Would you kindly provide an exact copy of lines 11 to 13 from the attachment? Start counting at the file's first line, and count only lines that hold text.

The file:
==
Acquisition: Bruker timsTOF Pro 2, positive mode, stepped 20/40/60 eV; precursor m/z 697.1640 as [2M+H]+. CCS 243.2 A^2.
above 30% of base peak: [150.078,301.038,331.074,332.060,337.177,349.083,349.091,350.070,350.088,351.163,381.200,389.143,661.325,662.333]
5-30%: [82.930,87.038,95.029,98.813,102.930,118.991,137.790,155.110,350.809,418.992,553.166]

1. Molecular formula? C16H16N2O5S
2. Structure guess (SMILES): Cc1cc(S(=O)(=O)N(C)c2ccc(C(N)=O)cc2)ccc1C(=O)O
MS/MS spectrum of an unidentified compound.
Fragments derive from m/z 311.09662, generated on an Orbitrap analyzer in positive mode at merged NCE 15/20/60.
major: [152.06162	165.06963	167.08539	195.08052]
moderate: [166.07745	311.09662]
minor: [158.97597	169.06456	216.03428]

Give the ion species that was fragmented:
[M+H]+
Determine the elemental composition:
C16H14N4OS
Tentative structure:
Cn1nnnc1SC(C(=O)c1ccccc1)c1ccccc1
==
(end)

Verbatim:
Give the ion species that was fragmented:
[M+H]+
Determine the elemental composition: